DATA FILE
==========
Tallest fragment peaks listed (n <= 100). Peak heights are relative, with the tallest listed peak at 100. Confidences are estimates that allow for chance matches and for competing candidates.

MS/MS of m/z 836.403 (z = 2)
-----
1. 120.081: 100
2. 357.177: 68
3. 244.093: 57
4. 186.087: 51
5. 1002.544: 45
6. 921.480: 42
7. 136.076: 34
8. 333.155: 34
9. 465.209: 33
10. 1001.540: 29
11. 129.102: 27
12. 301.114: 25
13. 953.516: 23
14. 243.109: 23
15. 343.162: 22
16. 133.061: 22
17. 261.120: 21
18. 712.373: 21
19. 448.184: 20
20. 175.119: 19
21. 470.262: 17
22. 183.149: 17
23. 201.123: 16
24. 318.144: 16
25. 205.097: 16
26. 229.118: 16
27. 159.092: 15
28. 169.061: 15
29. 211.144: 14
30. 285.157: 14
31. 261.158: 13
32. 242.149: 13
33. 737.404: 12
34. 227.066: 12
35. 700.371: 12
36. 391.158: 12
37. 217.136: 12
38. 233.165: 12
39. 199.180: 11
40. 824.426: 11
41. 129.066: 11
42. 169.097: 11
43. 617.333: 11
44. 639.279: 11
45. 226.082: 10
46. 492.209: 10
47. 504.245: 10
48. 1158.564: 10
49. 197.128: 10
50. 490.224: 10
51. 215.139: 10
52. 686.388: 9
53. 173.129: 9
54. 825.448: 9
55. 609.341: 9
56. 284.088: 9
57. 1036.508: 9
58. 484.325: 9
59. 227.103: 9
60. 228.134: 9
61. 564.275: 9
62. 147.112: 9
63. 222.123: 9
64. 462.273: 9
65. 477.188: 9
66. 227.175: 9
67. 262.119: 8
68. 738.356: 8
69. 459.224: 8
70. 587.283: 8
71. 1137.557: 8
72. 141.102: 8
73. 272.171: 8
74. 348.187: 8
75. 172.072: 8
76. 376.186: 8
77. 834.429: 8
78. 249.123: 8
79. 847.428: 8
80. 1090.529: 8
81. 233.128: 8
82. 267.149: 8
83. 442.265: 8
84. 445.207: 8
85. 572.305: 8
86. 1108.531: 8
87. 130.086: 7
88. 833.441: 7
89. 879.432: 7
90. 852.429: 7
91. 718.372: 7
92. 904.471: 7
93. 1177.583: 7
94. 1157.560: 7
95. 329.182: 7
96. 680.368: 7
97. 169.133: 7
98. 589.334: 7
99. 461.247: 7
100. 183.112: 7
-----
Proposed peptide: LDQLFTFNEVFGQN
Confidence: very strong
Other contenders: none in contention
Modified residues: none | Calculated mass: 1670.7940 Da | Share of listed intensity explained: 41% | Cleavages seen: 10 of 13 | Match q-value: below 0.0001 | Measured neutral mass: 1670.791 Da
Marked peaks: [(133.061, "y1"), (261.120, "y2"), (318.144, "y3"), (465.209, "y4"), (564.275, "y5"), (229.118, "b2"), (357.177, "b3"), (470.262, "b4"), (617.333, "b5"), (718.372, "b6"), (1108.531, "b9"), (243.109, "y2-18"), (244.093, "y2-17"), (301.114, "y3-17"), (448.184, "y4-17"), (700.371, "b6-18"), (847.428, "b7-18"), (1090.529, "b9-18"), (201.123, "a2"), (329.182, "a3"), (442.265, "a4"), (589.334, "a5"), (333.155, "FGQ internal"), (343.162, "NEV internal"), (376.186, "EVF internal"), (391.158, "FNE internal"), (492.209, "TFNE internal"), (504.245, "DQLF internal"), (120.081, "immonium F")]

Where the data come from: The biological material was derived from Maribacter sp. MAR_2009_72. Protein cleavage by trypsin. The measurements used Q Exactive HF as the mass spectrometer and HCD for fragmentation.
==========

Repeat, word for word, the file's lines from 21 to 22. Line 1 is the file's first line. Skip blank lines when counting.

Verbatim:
18. 712.373: 21
19. 448.184: 20